Some Aspects of the Arab Human Development Report 2003 as Read by a European Scholar

By Dumortier, Brigitte | Arab Studies Quarterly (ASQ), Spring 2004 | Go to article overview

Some Aspects of the Arab Human Development Report 2003 as Read by a European Scholar


Dumortier, Brigitte, Arab Studies Quarterly (ASQ)


SINCE 1990, THE UNITED NATIONS Development Programme has published every year a World Report on Human Development. The UNDP is the UN's global development network, which advocates for changes and connects countries to help people build a better life. Considering that people are the true wealth of nations (F. Harbison, 1973), it maintains that human development is a process expanding human choices. Therefore it regards freedom as a requirement for human development since it is a condition for the exercise of choice (A. Sen, 1999).

As globalization, paradoxically requires us to put the emphasis on the territorial dimension of development, the UNDP has a growing number of regional, subregional, national and subnational reports. As 35 among those national and subnational reports were devoted to 17 Arab countries, it was due time to produce a report covering the 22 Arab countries and to discuss their specific development problems individually and as a group. The first issue of the Arab Human Development Report was published in 2002. It was co-sponsored by the UNDP, Regional Bureau for Arab States and the Arab Fund for Economic and Social Development. This inaugural AHDR subtitled "Creating Opportunities for future Generations" has been followed by a second issue. published in 2003, subtitled "Building a Knowledge Society."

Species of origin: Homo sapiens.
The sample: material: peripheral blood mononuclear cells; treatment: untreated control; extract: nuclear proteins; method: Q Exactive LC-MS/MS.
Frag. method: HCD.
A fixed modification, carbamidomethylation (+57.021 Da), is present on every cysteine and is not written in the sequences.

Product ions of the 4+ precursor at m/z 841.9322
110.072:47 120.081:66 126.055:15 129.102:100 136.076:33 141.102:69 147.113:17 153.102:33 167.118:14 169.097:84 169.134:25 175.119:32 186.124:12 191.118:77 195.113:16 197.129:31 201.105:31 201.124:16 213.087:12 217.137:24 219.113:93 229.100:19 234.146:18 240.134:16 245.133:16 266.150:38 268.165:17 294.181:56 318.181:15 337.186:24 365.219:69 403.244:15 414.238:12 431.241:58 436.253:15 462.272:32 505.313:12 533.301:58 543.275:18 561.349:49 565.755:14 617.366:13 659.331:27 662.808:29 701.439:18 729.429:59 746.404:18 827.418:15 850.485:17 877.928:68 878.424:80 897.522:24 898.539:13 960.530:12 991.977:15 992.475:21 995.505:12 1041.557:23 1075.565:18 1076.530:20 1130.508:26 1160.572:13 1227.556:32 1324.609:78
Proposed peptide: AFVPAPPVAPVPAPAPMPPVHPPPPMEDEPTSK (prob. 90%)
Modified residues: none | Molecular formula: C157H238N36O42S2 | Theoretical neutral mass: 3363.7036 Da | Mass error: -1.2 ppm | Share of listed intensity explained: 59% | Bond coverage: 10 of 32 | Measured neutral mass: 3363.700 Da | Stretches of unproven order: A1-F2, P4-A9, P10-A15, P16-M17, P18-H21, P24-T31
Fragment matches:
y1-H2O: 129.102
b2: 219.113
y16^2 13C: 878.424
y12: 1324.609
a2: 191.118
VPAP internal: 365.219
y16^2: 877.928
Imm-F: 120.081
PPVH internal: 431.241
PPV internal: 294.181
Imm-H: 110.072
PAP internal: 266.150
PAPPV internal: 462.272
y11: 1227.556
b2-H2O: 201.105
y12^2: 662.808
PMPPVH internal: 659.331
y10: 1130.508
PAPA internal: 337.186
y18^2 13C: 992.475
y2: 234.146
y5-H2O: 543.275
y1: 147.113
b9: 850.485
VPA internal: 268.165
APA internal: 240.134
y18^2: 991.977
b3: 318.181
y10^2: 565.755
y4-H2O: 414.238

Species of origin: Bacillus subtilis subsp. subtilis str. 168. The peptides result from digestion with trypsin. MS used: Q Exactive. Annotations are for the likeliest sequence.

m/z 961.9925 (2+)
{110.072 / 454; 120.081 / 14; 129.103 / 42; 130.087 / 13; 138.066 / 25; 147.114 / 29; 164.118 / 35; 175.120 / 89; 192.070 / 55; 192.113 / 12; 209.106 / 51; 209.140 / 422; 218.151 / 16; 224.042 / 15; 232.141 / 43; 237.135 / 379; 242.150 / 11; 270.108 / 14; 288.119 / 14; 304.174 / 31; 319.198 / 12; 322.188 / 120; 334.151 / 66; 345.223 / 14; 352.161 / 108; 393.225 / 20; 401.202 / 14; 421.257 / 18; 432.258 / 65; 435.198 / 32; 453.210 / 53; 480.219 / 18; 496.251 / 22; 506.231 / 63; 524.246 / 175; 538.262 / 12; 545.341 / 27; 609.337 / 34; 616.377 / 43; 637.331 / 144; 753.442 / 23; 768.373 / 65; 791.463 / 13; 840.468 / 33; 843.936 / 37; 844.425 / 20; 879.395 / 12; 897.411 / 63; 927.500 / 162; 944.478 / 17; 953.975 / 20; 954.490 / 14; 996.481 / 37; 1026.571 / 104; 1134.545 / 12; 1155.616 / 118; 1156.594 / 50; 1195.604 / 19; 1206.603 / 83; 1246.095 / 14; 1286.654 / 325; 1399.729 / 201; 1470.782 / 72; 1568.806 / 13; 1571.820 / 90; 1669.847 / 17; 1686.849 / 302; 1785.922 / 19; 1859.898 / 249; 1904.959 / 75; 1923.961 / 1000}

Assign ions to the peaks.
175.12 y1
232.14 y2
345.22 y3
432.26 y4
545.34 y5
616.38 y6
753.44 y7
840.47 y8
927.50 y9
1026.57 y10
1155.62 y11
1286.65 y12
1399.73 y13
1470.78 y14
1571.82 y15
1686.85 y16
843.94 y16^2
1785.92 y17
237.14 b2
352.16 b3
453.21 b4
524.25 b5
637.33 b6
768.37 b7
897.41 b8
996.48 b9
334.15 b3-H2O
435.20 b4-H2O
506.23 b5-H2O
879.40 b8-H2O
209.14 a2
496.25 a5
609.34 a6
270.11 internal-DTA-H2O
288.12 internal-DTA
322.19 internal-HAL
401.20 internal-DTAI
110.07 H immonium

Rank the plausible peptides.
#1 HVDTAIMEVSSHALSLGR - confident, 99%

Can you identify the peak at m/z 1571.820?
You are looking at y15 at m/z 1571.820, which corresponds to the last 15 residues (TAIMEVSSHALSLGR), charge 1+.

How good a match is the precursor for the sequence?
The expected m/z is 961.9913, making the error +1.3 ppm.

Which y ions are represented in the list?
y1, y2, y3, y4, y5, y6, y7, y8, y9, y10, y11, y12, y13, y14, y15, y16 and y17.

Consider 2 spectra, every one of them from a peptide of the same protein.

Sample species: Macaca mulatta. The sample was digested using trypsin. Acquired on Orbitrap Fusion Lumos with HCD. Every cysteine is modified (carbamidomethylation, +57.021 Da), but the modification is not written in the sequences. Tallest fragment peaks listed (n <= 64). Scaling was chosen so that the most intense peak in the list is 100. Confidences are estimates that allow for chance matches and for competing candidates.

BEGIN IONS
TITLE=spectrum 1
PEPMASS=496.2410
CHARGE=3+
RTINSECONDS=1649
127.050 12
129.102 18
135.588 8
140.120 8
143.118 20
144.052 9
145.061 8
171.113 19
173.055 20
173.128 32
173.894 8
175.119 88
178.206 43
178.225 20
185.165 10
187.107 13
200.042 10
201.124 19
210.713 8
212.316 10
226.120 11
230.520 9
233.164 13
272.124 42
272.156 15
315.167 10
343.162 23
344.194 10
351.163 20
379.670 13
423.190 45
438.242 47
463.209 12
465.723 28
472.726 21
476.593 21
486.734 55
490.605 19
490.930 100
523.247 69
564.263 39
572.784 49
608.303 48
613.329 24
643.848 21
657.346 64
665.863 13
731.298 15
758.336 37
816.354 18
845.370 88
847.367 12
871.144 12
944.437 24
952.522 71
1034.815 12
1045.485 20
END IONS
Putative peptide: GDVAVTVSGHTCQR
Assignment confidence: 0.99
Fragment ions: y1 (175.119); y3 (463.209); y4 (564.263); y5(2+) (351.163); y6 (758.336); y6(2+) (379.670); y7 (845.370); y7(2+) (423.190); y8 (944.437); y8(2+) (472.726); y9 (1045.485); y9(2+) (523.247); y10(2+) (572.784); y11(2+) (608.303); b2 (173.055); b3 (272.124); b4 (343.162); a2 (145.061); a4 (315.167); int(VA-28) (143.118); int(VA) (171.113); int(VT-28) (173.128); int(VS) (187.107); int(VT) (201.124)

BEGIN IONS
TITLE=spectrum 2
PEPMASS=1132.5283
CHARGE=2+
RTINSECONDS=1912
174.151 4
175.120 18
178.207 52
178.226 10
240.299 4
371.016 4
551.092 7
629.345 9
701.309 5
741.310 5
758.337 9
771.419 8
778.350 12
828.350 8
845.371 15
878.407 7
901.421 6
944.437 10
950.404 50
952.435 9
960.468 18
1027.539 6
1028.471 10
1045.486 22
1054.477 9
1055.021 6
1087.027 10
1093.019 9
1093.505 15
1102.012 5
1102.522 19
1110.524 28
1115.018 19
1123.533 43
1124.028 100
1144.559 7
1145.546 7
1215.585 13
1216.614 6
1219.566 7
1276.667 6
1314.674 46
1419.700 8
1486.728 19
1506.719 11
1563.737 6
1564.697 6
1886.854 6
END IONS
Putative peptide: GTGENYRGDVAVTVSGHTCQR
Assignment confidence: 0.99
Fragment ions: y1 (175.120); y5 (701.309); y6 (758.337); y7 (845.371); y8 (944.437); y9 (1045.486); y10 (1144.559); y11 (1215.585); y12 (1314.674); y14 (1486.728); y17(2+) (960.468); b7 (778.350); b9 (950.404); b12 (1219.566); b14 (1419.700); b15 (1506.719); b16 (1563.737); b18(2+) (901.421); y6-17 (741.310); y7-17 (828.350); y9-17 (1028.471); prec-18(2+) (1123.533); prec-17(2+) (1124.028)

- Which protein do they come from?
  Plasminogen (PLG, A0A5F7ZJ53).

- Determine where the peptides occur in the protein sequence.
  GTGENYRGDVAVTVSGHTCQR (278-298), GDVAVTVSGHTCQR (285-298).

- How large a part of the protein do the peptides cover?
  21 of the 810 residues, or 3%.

As well as being a descriptive and analytical presentation of the Report, the aim of this paper is to place it in a wider context by encouraging a critical reflection on both the conceptual and methodological background.

A REPORT WRITTEN BY ARABS FOR ARABS

The aim of the report

In a crucial second chapter, the AHDR 2002 identifies three deficits affecting the Arab world: a deficit of freedom, a deficit in women's empowerment and a deficit in knowledge. But, the Report 2002 not only delivers a clear diagnosis of the state of human development in the Arab region, it also makes recommendations and proposals to achieve a better level of development. For instance, in the field of knowledge, Chapter five deals with the reinforcement of human capacities through education while the aim of Chapter six is the enhancement of human development towards a society of knowledge. As the quality of the educational system and the importance given to research or the access to information technologies appear as important development challenges, it is not surprising that the AHDR 2003 focuses on the building of a knowledge society.

The authors of the report, a team of Arab intellectuals and development specialists, have chosen to examine in depth the status of knowledge in the Arab region. The choice of this theme is not only due to the fact that knowledge is the most instrumental of the three components of the original strategy, the two others being, as already said, women's empowerment and freedom advancement. In the foreword, the Regional Director of the UNDP for Arab States, Rima Khalaf Humaidi, emphasises that "Knowledge increasingly defines the line between wealth and poverty, between capability and powerlessness and between human fulfilment and frustration." The Report is also foreworded by the Director General and Chairman of the Arab Fund for Economic and Social Development, Abdel Latif Youssef El Hamed. On the subject of knowledge in the Arab world he speaks of "its organic relationship with human development, its pivotal role in promoting it and its significance as one of the essential pursuits of humanity."

The Contents Of The Report

The Report opens with a rich executive summary. Those first 16 pages of a more than 200 pages document allow us to have a comprehensive view of the contents of the Report, its main themes and conclusions. It also gives a clear idea of the strategy recommended by the report team. The Report itself. consisting of an introduction and nine chapters, seems at first glance organized in two disproportional parts. Part I (pages 17 to 31) gives an up to date state of human development in Arab countries. …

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